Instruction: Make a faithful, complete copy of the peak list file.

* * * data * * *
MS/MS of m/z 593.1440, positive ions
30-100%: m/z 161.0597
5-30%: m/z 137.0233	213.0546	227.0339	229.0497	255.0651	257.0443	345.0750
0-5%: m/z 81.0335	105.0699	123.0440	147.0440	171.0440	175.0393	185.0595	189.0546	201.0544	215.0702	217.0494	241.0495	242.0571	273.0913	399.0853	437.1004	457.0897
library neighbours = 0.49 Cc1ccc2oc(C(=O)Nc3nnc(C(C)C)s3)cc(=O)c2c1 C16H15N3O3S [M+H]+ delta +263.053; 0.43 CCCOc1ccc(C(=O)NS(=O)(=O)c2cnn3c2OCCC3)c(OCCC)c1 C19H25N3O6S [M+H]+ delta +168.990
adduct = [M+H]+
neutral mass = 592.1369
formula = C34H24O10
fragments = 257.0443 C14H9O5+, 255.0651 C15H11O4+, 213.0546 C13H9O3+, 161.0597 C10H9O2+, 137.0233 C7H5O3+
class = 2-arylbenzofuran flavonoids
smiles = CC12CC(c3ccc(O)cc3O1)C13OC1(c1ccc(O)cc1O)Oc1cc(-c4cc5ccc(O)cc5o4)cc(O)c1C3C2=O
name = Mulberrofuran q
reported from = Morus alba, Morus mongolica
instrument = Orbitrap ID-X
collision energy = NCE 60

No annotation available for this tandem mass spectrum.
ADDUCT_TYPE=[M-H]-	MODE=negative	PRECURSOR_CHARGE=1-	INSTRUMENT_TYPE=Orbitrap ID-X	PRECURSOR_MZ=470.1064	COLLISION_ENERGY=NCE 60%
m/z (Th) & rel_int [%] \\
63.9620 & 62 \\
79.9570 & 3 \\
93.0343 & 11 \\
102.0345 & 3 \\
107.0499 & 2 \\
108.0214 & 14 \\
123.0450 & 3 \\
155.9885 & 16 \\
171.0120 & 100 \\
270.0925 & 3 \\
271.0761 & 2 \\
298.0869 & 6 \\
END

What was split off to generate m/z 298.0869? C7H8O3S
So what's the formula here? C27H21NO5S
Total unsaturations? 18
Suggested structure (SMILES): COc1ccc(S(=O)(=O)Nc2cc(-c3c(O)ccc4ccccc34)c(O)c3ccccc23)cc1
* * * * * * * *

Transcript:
MS/MS of m/z 593.1440, positive ions
30-100%: m/z 161.0597
5-30%: m/z 137.0233	213.0546	227.0339	229.0497	255.0651	257.0443	345.0750
0-5%: m/z 81.0335	105.0699	123.0440	147.0440	171.0440	175.0393	185.0595	189.0546	201.0544	215.0702	217.0494	241.0495	242.0571	273.0913	399.0853	437.1004	457.0897
library neighbours = 0.49 Cc1ccc2oc(C(=O)Nc3nnc(C(C)C)s3)cc(=O)c2c1 C16H15N3O3S [M+H]+ delta +263.053; 0.43 CCCOc1ccc(C(=O)NS(=O)(=O)c2cnn3c2OCCC3)c(OCCC)c1 C19H25N3O6S [M+H]+ delta +168.990
adduct = [M+H]+
neutral mass = 592.1369
formula = C34H24O10
fragments = 257.0443 C14H9O5+, 255.0651 C15H11O4+, 213.0546 C13H9O3+, 161.0597 C10H9O2+, 137.0233 C7H5O3+
class = 2-arylbenzofuran flavonoids
smiles = CC12CC(c3ccc(O)cc3O1)C13OC1(c1ccc(O)cc1O)Oc1cc(-c4cc5ccc(O)cc5o4)cc(O)c1C3C2=O
name = Mulberrofuran q
reported from = Morus alba, Morus mongolica
instrument = Orbitrap ID-X
collision energy = NCE 60

No annotation available for this tandem mass spectrum.
ADDUCT_TYPE=[M-H]-	MODE=negative	PRECURSOR_CHARGE=1-	INSTRUMENT_TYPE=Orbitrap ID-X	PRECURSOR_MZ=470.1064	COLLISION_ENERGY=NCE 60%
m/z (Th) & rel_int [%] \\
63.9620 & 62 \\
79.9570 & 3 \\
93.0343 & 11 \\
102.0345 & 3 \\
107.0499 & 2 \\
108.0214 & 14 \\
123.0450 & 3 \\
155.9885 & 16 \\
171.0120 & 100 \\
270.0925 & 3 \\
271.0761 & 2 \\
298.0869 & 6 \\
END

What was split off to generate m/z 298.0869? C7H8O3S
So what's the formula here? C27H21NO5S
Total unsaturations? 18
Suggested structure (SMILES): COc1ccc(S(=O)(=O)Nc2cc(-c3c(O)ccc4ccccc34)c(O)c3ccccc23)cc1